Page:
The orifice, nozzle and venturi flow rate meters use the Bernoulli Equation to calculate the fluid flow rate using pressure difference through obstructions in the flow.In a flow metering device based on the Bernoulli Equation the downstream pressure after an obstruction will be lower than the upstream pressure before. To understand orifice, nozzle and venturi meters it's therefore necessary to explore the Bernoulli Equation.
THE BERNOULLI’S EQUATION - AN EXPLORATION
Assuming a horizontal flow (neglecting minor elevation differences between measuring points) the Bernoulli Equation can be modified to:
p1 + 1/2 ρ v12 = p2 + 1/2 ρ v22 (1)
p = pressure
ρ = density
v = flow velocity
The equation can be adapted to vertical flow by adding elevation heights h1 and h2.
Assuming uniform velocity profiles in the upstream and downstream flow - the Continuity Equation can be expressed as
q = v1 A1 = v2 A2 (2)
q = flow rate
A = flow area
Combining (1) and (2), assuming A2 < A1, gives the "ideal" equation:
q = A2 [ 2(p1 - p2) / ρ(1 - (A2 / A1)2) ]1/2 (3)
For a given geometry (A), the flow rate can be determined by measuring the pressure difference p1 - p2.
The theoretical flow rate q will in practice be smaller (2 - 40%) due to geometrical conditions.
The ideal equation (3) can be modified with a discharge coefficient:
q = cd A2 [ 2(p1 - p2) / ρ(1 - (A2 / A1)2) ]1/2 (3b)
cd = discharge coefficient
The discharge coefficient cd is a function of the jet size - or orifice opening - the
area ratio = Avc / A2
Avc = area in "vena contracta"
"Vena Contracta" is the minimum jet area that appears just downstream of the restriction. The viscous effect is usually expressed in terms of the nondimensional parameter Reynolds Number - Re.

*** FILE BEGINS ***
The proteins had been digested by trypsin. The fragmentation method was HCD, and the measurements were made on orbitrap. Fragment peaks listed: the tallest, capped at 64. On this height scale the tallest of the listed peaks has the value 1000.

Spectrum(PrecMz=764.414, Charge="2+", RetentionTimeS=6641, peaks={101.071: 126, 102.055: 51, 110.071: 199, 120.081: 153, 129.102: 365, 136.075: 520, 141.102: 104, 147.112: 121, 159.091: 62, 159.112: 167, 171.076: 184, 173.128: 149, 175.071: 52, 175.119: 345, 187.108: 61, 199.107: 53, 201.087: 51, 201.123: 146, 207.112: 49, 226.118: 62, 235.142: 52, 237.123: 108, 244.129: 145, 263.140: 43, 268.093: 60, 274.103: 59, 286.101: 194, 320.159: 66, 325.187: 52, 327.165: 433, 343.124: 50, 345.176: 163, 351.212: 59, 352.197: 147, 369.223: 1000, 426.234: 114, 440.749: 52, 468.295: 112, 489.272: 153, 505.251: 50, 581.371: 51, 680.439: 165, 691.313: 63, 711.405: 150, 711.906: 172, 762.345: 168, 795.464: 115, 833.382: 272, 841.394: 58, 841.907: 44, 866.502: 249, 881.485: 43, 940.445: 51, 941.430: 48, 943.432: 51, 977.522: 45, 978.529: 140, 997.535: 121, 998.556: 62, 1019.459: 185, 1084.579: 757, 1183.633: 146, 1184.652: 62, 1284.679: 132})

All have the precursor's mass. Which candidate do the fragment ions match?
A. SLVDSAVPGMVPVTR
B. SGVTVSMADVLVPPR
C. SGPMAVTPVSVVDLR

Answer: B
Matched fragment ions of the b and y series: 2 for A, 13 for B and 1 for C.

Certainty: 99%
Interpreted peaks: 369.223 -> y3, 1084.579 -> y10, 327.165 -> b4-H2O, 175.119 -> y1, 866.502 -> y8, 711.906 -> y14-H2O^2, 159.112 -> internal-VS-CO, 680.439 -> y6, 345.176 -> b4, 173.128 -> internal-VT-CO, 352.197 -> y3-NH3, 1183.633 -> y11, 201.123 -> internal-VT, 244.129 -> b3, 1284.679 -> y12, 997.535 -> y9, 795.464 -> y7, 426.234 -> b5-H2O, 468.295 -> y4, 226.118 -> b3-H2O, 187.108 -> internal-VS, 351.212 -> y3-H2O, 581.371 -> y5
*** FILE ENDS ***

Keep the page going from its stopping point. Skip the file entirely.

Due to the Benoulli and Continuity Equation the velocity of the fluid will be at it's highest and the pressure at the lowest in "Vena Contracta". After the metering device the velocity will decrease to the same level as before the obstruction. The pressure recover to a pressure level lower than the pressure before the obstruction and adds a head loss to the flow.
Equation (3) can be modified with diameters to:
q = cd π/4 D22 [ 2(p1 - p2) / ρ(1 - d4) ]1/2 (4)
D2 = orifice, venturi or nozzle inside diameter
D1 = upstream and downstream pipe diameter
d = D2 / D1 diameter ratio
π = 3.14
Equation (4) can be modified to mass flow for fluids by simply multiplying with the density:
m = cd π/4 D22 ρ [ 2(p1 - p2) / ρ(1 - d4) ]1/2 (5)
When measuring the mass flow in gases, its necessary to considerate the pressure reduction and change in density of the fluid. The formula above can be used with limitations for applications with relatively small changes in pressure and density.
The orifice meter consists of a flat orifice plate with a circular hole drilled in it. There is a pressure tap upstream from the orifice plate and another just downstream. There are in general three methods of placing the taps. The coefficient of the meter depends upon the position of taps.
- Flange location - Tap location 1 inch upstream and 1 inch downstream from face of orifice
- "Vena Contracta" location - Tap location 1 pipe diameter (actual inside) upstream and 0.3 to 0.8 pipe diameter downstream from face of orifice
- Pipe location - Tap location 2.5 times nominal pipe diameter upstream and 8 times nominal pipe diameter downstream from face of orifice
The discharge coefficient - cd - varies considerably with changes in area ratio and the Reynolds number. A discharge coefficient cd = 0.60 may be taken as standard, but the value varies noticeably at low values of the Reynolds number.
|Coefficient of Discharge vs Reynold's number|
- The orifice meter is recommended for clean and dirty liquids and some slurry services.
- The rangeability is 4 to 1
- The pressure loss is medium
- Typical accuracy is 2 to 4% of full scale
- The required upstream diameter is 10 to 30
- The viscosity effect is high and the relative cost is low